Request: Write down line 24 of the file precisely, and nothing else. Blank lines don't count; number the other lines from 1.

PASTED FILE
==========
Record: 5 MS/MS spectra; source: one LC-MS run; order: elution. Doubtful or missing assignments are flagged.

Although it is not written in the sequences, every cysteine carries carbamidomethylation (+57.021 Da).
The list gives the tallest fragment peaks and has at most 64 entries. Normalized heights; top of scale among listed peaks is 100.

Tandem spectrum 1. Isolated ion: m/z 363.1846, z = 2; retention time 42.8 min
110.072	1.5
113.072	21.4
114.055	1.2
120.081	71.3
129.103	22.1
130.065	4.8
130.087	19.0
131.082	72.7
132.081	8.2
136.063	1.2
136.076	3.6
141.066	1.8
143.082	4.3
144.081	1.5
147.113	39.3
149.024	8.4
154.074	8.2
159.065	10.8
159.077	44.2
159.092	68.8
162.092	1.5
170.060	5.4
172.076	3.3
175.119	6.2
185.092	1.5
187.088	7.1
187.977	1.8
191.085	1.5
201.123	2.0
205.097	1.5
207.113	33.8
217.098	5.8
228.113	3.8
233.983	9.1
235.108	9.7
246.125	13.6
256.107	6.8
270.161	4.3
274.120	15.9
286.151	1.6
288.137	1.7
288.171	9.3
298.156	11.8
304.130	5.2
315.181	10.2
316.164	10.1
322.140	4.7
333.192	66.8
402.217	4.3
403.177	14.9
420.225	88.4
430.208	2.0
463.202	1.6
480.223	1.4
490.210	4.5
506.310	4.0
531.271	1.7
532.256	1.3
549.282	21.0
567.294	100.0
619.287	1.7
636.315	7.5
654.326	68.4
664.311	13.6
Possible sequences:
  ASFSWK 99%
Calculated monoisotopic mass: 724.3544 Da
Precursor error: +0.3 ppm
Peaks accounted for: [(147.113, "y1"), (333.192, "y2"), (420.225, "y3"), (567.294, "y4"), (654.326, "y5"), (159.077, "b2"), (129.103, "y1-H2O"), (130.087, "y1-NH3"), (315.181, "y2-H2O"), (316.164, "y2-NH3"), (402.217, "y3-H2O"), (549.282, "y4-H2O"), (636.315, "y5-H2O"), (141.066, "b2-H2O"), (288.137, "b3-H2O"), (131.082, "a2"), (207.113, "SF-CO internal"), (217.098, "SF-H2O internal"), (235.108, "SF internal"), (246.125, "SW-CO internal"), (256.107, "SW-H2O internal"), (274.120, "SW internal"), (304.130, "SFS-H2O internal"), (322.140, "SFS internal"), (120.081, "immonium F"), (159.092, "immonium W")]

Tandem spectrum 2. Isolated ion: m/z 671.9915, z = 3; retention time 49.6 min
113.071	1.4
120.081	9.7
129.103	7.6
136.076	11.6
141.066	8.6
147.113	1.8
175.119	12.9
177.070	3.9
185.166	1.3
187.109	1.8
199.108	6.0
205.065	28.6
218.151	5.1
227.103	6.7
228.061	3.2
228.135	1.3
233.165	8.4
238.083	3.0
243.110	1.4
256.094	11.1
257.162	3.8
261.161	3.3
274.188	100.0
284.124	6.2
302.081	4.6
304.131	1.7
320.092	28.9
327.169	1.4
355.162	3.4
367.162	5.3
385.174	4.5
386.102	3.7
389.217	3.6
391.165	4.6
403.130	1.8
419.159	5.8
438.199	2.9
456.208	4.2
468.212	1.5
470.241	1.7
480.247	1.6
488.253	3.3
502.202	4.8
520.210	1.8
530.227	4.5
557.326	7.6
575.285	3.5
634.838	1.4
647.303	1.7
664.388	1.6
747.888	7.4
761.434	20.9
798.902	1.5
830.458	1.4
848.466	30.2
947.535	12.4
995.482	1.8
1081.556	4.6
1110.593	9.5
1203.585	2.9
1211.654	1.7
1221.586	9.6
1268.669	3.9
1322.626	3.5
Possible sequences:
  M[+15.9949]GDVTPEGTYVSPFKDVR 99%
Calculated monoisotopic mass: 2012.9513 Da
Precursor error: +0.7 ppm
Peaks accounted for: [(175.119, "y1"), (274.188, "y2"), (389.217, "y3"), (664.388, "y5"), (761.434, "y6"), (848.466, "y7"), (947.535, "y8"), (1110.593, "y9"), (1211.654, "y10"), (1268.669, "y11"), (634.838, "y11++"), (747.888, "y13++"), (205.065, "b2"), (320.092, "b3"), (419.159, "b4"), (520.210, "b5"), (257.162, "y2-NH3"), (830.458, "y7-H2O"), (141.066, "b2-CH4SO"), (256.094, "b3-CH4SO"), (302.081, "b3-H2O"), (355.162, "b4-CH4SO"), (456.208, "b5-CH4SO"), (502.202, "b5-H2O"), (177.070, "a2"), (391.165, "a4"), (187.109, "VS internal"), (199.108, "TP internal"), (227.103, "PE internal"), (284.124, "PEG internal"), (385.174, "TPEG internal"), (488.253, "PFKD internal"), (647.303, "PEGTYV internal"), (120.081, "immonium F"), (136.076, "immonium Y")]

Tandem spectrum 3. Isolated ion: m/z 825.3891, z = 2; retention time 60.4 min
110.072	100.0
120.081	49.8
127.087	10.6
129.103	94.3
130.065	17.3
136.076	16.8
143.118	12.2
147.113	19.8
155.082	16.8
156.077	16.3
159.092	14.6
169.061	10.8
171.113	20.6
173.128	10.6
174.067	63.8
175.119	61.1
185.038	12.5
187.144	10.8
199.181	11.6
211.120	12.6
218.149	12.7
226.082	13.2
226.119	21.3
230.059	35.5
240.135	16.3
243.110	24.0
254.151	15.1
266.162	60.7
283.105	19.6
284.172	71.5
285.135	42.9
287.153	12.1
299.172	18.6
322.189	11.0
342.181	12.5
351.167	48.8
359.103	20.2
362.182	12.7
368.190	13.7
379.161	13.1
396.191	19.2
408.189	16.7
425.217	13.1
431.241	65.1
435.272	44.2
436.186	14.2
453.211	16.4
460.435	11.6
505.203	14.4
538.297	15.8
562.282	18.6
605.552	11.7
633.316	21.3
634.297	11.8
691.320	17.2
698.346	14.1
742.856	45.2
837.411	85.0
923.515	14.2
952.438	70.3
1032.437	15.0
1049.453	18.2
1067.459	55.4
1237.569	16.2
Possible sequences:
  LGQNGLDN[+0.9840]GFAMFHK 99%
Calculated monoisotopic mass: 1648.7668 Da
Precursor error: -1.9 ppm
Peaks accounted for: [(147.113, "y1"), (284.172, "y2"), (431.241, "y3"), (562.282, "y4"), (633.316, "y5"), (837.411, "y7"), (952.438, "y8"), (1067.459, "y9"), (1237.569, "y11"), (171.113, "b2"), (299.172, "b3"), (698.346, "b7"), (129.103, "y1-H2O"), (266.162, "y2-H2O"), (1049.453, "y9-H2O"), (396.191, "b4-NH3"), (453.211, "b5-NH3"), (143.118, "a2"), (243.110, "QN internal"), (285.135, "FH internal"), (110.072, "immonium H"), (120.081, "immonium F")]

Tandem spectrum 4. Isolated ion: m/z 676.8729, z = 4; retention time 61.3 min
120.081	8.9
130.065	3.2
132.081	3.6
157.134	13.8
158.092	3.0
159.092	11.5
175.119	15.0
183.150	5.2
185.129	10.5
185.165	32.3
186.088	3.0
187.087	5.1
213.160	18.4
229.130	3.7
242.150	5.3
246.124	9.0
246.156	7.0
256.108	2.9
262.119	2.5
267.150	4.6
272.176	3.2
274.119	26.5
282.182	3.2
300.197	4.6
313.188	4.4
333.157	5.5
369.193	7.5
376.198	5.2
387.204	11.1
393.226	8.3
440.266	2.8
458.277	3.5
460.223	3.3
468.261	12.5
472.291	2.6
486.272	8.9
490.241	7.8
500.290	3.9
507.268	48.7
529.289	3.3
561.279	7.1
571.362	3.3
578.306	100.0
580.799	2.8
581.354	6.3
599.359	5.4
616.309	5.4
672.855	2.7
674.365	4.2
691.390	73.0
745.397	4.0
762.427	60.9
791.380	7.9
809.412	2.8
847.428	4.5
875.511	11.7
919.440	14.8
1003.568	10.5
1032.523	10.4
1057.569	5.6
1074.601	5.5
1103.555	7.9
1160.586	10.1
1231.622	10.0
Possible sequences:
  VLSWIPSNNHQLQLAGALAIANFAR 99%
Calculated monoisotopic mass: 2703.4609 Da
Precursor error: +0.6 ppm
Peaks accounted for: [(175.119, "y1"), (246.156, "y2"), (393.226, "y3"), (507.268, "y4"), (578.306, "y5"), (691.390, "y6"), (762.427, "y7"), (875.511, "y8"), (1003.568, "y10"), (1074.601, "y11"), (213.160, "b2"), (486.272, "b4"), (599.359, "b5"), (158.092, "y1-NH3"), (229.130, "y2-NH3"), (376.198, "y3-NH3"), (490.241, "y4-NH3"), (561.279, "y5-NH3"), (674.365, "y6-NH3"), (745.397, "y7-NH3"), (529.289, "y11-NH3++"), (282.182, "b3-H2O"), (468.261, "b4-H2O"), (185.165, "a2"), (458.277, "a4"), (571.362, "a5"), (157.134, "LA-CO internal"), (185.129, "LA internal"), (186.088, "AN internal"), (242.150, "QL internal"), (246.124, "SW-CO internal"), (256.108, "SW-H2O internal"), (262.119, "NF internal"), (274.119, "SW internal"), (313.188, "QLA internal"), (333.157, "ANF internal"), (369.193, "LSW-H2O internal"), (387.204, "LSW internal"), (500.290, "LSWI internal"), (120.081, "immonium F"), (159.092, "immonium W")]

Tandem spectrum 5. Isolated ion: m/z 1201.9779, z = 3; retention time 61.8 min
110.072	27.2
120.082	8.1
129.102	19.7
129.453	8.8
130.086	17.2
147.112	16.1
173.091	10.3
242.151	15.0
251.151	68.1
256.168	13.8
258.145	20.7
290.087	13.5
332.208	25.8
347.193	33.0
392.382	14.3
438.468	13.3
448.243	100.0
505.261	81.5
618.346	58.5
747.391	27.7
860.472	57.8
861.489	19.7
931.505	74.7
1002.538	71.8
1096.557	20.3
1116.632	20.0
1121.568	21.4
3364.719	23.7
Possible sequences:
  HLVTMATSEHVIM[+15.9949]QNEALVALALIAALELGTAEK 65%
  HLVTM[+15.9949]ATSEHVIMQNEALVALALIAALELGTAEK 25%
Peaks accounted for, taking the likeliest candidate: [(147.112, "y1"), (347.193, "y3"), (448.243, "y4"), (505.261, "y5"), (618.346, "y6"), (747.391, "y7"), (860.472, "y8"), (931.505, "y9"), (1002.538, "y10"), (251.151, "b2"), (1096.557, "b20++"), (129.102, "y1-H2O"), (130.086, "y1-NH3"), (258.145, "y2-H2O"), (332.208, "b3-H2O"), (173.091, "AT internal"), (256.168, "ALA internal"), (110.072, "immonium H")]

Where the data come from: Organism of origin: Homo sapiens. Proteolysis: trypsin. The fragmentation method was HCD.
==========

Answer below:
159.092	68.8